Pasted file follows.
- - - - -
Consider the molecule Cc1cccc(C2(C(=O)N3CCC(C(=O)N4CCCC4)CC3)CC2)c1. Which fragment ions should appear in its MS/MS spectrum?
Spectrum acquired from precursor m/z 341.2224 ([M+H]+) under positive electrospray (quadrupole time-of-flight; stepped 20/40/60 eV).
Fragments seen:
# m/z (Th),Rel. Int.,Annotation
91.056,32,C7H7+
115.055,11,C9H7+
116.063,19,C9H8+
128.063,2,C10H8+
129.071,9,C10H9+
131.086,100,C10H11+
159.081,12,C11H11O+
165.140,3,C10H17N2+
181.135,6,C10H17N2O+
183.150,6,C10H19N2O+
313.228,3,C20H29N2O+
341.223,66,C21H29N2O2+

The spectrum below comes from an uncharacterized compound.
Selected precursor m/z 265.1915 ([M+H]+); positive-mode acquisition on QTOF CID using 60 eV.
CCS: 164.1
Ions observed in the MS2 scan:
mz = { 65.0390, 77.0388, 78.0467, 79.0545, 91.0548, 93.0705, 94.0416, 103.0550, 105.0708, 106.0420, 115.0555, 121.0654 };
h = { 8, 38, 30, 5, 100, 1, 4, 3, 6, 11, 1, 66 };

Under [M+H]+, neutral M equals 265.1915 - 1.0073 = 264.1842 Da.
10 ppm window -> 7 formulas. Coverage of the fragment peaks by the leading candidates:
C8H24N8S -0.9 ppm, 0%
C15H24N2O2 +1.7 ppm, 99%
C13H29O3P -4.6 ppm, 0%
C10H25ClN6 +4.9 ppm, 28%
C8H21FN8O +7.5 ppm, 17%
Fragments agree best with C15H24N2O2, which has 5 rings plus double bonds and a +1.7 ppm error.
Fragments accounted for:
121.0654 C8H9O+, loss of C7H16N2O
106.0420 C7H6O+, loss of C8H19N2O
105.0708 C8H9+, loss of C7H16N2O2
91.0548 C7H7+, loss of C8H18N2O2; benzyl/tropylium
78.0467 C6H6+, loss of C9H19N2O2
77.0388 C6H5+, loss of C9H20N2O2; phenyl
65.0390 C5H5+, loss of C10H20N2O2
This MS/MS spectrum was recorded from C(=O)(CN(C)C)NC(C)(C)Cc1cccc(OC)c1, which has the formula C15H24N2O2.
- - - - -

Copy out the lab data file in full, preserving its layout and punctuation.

Consider the molecule Cc1cccc(C2(C(=O)N3CCC(C(=O)N4CCCC4)CC3)CC2)c1. Which fragment ions should appear in its MS/MS spectrum?
Spectrum acquired from precursor m/z 341.2224 ([M+H]+) under positive electrospray (quadrupole time-of-flight; stepped 20/40/60 eV).
Fragments seen:
# m/z (Th),Rel. Int.,Annotation
91.056,32,C7H7+
115.055,11,C9H7+
116.063,19,C9H8+
128.063,2,C10H8+
129.071,9,C10H9+
131.086,100,C10H11+
159.081,12,C11H11O+
165.140,3,C10H17N2+
181.135,6,C10H17N2O+
183.150,6,C10H19N2O+
313.228,3,C20H29N2O+
341.223,66,C21H29N2O2+

The spectrum below comes from an uncharacterized compound.
Selected precursor m/z 265.1915 ([M+H]+); positive-mode acquisition on QTOF CID using 60 eV.
CCS: 164.1
Ions observed in the MS2 scan:
mz = { 65.0390, 77.0388, 78.0467, 79.0545, 91.0548, 93.0705, 94.0416, 103.0550, 105.0708, 106.0420, 115.0555, 121.0654 };
h = { 8, 38, 30, 5, 100, 1, 4, 3, 6, 11, 1, 66 };

Under [M+H]+, neutral M equals 265.1915 - 1.0073 = 264.1842 Da.
10 ppm window -> 7 formulas. Coverage of the fragment peaks by the leading candidates:
C8H24N8S -0.9 ppm, 0%
C15H24N2O2 +1.7 ppm, 99%
C13H29O3P -4.6 ppm, 0%
C10H25ClN6 +4.9 ppm, 28%
C8H21FN8O +7.5 ppm, 17%
Fragments agree best with C15H24N2O2, which has 5 rings plus double bonds and a +1.7 ppm error.
Fragments accounted for:
121.0654 C8H9O+, loss of C7H16N2O
106.0420 C7H6O+, loss of C8H19N2O
105.0708 C8H9+, loss of C7H16N2O2
91.0548 C7H7+, loss of C8H18N2O2; benzyl/tropylium
78.0467 C6H6+, loss of C9H19N2O2
77.0388 C6H5+, loss of C9H20N2O2; phenyl
65.0390 C5H5+, loss of C10H20N2O2
This MS/MS spectrum was recorded from C(=O)(CN(C)C)NC(C)(C)Cc1cccc(OC)c1, which has the formula C15H24N2O2.